In 1950, Nobel Prize-winning physicist Enrico Fermi — who led the team that created the first-ever nuclear reactor, the inadequately named Chicago Pile-1 — and a few of his colleagues were discussing UFOs during their lunch break. The conversation prompted Fermi to ask his companions, “Where is everybody?” [13 Ways to Hunt Intelligent Aliens]
Fermi meant that the lack of visits by ET is distinctly odd. The Milky Way harbors hundreds of billions of stars and is about 13 billion years old, so there has been plenty of time and opportunity for alien civilizations to rise and spread throughout the galaxy. By some estimates, a colonization-minded species with propulsion technology not much more advanced than our own could island-hop its way to every corner of the Milky Way in just a few million years.
The physicist’s simple question is enshrined now as Fermi’s paradox — one of the two coolest paradoxes of all time, along with the crocodile paradox — and it continues to puzzle scientists to this day. Indeed, the mystery has deepened considerably over the years. For one thing, we’re not just talking about the lack of visitation anymore. In 1960, 6 years after Fermi’s death, astronomer Frank Drake pointed a radio telescope at West Virginia’s Green Bank Observatory at the nearby sun-like stars Tau Ceti and Epsilon Eridani, kicking off the search for extraterrestrial intelligence (SETI).Nearly 60 years later, SETI scientists are still hunting for the first confirmed peep from ET.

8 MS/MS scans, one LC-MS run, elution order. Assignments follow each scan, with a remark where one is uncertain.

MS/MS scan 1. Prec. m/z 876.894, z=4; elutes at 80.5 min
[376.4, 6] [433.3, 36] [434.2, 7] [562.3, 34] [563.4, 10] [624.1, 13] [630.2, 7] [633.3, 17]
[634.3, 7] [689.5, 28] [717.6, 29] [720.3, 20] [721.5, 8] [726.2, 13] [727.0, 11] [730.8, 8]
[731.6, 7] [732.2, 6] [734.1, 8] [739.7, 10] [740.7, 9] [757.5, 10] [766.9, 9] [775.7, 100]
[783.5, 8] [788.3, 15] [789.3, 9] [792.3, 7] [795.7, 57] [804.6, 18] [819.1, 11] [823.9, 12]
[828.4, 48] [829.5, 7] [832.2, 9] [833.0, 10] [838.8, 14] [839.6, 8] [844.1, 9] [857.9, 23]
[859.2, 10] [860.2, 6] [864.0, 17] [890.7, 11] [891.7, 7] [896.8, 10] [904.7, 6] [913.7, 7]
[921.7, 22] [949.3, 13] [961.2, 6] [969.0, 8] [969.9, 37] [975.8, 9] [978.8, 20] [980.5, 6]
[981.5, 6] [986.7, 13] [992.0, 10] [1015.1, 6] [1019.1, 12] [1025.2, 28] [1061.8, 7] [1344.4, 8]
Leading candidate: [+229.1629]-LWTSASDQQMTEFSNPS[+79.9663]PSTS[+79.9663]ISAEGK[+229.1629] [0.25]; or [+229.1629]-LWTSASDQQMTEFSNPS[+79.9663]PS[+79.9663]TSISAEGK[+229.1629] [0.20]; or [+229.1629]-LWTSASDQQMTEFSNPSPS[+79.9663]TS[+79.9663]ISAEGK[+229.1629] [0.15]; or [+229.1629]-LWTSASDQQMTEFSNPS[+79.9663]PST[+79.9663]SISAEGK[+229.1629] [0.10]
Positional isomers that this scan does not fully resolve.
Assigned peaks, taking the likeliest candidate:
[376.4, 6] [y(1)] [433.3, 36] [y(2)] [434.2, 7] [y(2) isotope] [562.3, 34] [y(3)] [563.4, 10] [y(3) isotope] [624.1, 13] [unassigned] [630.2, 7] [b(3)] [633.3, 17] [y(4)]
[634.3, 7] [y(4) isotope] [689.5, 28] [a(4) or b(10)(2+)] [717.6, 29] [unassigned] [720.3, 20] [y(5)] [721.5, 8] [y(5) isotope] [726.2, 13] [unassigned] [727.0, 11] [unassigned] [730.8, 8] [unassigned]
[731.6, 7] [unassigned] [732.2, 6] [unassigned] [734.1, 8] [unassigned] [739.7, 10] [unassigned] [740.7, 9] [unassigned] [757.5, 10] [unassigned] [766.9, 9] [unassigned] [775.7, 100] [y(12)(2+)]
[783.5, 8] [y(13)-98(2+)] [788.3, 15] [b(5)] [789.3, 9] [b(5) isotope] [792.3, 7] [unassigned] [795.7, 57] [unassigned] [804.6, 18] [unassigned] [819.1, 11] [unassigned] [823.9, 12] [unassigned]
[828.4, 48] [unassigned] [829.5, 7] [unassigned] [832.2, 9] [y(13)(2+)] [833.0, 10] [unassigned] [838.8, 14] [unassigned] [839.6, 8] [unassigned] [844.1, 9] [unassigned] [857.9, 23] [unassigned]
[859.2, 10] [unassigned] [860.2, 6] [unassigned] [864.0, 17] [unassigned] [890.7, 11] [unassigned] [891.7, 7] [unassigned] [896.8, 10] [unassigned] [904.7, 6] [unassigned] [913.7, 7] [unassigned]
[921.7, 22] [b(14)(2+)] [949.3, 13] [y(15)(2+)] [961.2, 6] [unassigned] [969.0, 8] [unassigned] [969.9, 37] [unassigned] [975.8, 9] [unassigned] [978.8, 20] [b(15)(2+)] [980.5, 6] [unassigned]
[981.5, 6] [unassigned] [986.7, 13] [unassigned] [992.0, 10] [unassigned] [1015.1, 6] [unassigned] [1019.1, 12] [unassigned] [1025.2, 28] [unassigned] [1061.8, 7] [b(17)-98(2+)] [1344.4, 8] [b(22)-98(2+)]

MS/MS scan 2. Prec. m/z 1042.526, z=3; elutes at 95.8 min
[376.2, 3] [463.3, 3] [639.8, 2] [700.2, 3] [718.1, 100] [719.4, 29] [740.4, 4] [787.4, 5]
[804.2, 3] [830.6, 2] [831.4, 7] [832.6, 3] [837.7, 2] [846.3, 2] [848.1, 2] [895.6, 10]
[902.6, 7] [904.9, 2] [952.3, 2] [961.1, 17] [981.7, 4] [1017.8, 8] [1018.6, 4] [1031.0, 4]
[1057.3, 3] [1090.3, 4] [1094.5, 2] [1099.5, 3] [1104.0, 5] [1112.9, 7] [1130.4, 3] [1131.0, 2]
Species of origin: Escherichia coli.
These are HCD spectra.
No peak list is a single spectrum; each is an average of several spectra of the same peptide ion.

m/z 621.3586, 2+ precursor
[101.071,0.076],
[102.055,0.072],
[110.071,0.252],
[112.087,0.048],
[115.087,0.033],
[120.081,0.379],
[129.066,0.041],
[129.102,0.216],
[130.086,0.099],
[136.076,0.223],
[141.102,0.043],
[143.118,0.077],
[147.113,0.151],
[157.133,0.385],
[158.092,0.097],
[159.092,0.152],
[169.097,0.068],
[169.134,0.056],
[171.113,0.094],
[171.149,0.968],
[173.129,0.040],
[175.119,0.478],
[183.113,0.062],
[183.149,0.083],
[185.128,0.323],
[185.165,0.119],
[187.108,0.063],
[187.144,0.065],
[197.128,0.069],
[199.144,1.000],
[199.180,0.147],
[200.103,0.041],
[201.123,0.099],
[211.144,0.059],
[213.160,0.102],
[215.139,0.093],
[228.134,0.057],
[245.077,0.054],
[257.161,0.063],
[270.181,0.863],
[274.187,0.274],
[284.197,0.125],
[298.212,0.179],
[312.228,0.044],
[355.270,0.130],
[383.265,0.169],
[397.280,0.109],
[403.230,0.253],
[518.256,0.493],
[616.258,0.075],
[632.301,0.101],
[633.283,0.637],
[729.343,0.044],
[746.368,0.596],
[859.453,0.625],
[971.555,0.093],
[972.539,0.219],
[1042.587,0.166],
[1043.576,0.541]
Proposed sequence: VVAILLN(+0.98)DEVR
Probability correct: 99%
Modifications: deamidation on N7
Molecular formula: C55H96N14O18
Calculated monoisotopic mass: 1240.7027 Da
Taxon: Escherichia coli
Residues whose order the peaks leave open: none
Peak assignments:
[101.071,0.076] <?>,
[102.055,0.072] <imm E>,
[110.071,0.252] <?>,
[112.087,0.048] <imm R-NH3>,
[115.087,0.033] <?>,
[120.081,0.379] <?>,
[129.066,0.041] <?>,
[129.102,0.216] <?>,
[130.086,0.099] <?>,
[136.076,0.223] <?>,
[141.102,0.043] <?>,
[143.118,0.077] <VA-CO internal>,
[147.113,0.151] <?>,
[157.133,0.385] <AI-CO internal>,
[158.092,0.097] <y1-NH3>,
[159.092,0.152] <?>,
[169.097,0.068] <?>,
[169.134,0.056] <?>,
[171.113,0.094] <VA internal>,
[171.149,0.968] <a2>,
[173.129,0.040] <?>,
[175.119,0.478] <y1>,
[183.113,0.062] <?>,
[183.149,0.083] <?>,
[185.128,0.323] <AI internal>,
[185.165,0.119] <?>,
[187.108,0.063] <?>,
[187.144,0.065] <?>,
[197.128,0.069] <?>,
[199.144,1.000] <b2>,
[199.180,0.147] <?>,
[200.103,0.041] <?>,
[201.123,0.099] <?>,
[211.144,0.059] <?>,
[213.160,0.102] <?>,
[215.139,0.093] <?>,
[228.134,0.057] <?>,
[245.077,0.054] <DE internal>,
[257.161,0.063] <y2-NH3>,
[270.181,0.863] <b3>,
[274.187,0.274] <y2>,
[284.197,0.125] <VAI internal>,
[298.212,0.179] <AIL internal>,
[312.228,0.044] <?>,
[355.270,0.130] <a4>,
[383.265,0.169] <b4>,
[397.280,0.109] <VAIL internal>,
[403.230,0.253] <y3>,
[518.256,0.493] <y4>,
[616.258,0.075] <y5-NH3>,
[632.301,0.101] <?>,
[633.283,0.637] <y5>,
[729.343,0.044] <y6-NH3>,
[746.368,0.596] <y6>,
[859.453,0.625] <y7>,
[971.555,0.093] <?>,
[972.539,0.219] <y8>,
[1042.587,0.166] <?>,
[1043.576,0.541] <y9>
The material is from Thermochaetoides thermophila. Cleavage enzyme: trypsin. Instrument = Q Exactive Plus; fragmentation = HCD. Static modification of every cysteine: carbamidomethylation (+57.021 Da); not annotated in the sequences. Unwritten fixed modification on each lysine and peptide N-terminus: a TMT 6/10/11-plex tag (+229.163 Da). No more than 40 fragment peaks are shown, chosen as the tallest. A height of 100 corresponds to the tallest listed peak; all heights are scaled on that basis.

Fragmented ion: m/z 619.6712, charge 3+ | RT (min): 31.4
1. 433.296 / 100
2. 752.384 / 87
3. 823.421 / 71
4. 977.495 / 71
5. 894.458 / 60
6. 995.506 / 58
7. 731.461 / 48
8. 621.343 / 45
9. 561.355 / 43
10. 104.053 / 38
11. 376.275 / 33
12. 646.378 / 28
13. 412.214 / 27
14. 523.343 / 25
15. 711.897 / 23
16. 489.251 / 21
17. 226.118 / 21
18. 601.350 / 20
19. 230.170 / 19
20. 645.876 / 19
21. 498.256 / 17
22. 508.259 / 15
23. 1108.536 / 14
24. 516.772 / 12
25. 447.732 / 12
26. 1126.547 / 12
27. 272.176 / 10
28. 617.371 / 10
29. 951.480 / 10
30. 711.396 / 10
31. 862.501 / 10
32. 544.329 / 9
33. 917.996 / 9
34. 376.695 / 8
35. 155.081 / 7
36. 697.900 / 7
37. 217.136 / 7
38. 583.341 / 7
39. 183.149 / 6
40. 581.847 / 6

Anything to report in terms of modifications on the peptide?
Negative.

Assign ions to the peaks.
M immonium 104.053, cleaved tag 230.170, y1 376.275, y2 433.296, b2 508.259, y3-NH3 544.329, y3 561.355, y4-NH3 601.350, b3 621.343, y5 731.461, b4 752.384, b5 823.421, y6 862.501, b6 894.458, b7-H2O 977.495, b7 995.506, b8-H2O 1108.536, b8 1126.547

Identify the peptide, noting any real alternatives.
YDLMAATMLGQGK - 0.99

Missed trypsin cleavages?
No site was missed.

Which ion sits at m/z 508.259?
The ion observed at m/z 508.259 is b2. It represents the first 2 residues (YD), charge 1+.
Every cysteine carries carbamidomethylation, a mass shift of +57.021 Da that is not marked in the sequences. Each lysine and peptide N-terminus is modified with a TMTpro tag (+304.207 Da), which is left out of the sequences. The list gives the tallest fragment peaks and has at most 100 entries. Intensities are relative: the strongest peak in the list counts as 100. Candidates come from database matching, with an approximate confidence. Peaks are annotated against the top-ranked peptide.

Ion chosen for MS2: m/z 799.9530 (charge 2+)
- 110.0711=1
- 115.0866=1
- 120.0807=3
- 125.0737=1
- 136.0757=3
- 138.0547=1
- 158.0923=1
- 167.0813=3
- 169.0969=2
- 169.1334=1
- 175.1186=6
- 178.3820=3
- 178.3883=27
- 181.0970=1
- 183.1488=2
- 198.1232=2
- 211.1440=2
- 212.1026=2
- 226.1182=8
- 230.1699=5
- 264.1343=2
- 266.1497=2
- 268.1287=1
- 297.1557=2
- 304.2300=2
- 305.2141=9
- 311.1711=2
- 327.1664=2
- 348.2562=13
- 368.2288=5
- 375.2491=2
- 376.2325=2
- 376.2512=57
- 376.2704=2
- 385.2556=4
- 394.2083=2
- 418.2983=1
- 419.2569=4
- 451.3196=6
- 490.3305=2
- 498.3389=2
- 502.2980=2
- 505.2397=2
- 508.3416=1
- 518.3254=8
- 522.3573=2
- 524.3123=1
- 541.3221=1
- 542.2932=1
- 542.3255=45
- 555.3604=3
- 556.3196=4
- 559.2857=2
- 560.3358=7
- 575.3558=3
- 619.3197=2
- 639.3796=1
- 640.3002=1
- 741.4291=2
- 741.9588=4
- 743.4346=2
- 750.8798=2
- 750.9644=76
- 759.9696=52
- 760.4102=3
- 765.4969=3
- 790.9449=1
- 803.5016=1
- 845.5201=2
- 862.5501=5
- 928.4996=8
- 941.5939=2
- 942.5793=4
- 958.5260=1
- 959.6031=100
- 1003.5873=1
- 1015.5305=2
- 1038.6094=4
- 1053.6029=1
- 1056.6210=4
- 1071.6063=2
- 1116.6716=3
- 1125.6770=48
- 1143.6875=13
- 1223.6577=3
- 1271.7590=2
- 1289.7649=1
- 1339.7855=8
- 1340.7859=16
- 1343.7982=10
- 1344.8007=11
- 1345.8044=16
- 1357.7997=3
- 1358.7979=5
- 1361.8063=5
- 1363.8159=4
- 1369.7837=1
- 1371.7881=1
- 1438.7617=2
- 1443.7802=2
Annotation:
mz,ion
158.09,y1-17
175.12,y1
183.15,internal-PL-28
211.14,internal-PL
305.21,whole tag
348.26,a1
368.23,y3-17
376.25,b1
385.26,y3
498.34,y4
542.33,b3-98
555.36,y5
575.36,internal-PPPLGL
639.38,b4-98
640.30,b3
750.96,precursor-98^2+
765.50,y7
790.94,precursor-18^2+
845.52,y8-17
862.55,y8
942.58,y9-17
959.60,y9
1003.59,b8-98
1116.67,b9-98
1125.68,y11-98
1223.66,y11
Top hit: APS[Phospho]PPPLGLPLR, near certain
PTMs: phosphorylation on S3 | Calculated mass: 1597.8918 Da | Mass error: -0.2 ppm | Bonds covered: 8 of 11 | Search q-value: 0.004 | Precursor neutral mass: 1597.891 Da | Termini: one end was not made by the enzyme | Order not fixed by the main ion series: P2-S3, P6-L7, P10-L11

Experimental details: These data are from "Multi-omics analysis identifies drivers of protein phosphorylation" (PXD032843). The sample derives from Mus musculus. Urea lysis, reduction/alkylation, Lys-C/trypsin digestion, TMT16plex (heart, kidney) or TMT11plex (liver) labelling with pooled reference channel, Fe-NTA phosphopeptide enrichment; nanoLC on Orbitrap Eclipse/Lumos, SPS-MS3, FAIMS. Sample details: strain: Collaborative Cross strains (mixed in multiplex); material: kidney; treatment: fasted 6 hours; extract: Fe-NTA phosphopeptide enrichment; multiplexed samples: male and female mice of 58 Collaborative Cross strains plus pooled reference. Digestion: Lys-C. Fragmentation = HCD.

Then there’s the exoplanet revolution. Alien worlds were purely hypothetical objects in Fermi’s day and for decades afterward; scientists didn’t announce the first confirmed detection of a planet beyond the solar system until 1992. But in the last decade or so, NASA’s Kepler space telescope and other instruments have revealed that the cosmos is teeming with possibly life-supporting worlds. Kepler’s discoveries suggest that about 20 percent of the Milky Way’s sun-like stars host an Earth-sized world in the “habitable zone” — that just-right range of orbital distances that would allow you to walk around in flip-flops pretty much year-round. The proportion appears to be similar for red dwarfs, the small, dim stars that dominate our galaxy. (About 75 percent of Milky Way stars are red dwarfs, whereas just 10 percent or so are similar to our sun.)